Here comes Amazon 

Tweet of the week

"The City of LR is going after Amazon HQ2! Teamed with our Econ Development team at the Chamber and AEDC we will Think Big and Be Creative" — Little Rock Mayor Mark Stodola (@LittleRockMayor). Think big, all right. Amazon is looking for a metropolitan area of 1 million people, an international airport, mass transit and a workforce of thousands of technology-talented workers, all of which are in short supply in Little Rock.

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Racial bias suit settled

The Little Rock School District and a group of African-American plaintiffs represented by veteran civil rights attorney Rep. John Walker (D-Little Rock) reached a settlement in a racial bias lawsuit. Plaintiffs in the case, which had been scheduled to go to trial Sept. 13 before U.S. District Judge Price Marshall, alleged that the LRSD continues to effectively discriminate on the basis of race by providing inequitable school facilities and academic programs to black students.

Under the terms of the settlement, the district is required to increase access to AP and pre-AP classes, fix various facilities issues at three predominately African-American schools, and raise parent awareness of academic offerings such as AP classes, gifted and talented programs and the Forest Heights STEM Academy.

Walker and his firm will receive $100,000 in fees and costs. The district will receive assurances that the plaintiffs will not sue again.

The two most significant requirements, though, would come with a three-year timeline attached. The district would be required to redraw its high school attendance zones by fall 2020. It would also declare a moratorium on new construction projects, including school expansions, until a new high school is completed in Southwest Little Rock and Cloverdale Middle School is replaced.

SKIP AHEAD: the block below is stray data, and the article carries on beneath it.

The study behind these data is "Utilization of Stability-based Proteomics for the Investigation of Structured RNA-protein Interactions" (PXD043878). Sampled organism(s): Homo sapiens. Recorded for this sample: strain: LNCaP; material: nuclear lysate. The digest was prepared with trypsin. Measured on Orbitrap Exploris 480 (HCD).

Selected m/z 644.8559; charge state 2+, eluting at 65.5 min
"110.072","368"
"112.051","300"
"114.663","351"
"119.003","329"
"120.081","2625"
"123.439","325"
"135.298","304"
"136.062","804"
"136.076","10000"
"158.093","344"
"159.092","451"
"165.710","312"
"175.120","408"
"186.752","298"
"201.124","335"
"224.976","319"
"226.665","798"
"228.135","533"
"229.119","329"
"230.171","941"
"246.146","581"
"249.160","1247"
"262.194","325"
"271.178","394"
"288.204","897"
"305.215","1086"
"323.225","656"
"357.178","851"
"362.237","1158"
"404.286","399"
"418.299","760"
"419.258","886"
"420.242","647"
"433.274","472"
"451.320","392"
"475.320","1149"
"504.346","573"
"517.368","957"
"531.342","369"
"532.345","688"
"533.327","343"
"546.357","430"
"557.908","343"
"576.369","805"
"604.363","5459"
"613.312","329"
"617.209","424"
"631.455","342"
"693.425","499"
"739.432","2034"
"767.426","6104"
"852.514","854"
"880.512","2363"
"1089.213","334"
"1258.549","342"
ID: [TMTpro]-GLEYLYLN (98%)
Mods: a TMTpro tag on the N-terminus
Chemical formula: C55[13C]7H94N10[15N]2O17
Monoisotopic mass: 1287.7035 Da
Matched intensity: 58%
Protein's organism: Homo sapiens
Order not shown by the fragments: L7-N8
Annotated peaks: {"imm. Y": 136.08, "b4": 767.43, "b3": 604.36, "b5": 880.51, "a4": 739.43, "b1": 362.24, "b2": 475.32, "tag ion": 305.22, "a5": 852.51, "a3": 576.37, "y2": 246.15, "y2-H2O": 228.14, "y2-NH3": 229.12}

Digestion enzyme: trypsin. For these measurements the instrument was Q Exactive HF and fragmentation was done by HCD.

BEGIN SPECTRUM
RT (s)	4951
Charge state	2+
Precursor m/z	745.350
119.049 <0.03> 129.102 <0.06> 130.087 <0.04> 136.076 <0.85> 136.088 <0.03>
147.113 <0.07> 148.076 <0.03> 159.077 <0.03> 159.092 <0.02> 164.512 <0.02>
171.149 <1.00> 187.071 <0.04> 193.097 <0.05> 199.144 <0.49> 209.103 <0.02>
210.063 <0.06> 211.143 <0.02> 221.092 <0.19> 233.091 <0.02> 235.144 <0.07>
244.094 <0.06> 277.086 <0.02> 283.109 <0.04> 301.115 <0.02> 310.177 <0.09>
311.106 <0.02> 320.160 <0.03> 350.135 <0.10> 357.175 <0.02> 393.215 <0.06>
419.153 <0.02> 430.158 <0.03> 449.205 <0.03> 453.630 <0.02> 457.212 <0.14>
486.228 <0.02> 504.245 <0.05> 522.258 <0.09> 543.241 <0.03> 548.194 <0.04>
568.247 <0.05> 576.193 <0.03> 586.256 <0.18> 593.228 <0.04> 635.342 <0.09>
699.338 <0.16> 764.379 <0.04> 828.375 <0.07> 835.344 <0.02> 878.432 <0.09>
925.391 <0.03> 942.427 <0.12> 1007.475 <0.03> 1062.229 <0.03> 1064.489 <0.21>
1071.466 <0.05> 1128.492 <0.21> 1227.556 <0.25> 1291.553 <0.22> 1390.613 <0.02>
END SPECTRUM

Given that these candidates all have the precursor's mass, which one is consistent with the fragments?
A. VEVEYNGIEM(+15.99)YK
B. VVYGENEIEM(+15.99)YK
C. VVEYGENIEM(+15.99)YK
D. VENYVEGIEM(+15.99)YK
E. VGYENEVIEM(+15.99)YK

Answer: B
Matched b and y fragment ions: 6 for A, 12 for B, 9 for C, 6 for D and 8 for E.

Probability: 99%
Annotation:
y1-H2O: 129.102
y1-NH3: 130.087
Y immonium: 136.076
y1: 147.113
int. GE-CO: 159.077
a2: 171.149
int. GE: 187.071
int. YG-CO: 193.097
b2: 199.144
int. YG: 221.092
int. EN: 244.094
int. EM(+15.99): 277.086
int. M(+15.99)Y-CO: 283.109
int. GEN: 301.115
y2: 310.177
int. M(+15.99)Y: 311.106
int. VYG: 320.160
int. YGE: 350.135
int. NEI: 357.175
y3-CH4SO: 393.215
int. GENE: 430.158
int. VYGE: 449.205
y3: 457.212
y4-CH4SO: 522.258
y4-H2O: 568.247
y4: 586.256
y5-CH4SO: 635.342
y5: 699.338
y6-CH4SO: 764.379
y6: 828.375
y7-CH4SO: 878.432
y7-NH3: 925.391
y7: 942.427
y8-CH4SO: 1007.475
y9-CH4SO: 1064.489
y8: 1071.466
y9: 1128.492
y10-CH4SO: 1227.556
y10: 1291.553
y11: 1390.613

Voters this spring rejected LRSD Superintendent Michael Poore's attempt to enact a $160 million capital improvement project by means of extending the life of the district's bonded debt. After the millage extension vote failed, the district decided to use second-lien bonds, a method of refinancing that does not require voter approval, to raise $90 million. Of that, an estimated $55 million will be used to build the new Southwest Little Rock high school, which will replace McClellan and also absorb J.A. Fair High School. Poore said groundbreaking for the new high school will be Oct. 2. Portions of the remaining money will be used to pay for the other facilities requirements in the settlement.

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Scott jumps in mayor's race

Frank Scott Jr., a Little Rock banker who formerly sat on the state Highway Commission, has announced he's exploring a bid for Little Rock mayor in 2018, setting up at least a three-way contest for leadership of the city.

Scott will face at least two opponents: incumbent Mark Stodola and Rep. Warwick Sabin (D-Little Rock), who announced his own "exploration" of the mayoral race in July.

ACT results comparable to surrounding states

The state Department of Education has released aggregate ACT scores for the graduating class of 2017. The scores reflect for the first time a new statewide program to administer the college entrance exam to all public school juniors free of charge.

Arkansas's average composite ACT score fell by almost a full point, from 20.2 for last year's graduating class to 19.4 for the cohort that just graduated in May. That figure includes both public and private school students. For public school students alone, the average composite score was 19.2. The maximum possible ACT score is a 36.

The drop can be explained by the fact that 25 percent more public school students took the test, the Education Department said. Public schools statewide began administering the test to all juniors — paid for by the state — in 2016, so the class of 2017 was the first to benefit from the statewide program. The free statewide administration requirement only applies to public schools; private schools abide by different testing standards. Most of Arkansas's neighbors administer the test statewide, and Arkansas's 19.4 average is comparable to those found in Louisiana (19.5), Mississippi (18.6), Missouri (20.4), Oklahoma (19.4) and Tennessee (19.8).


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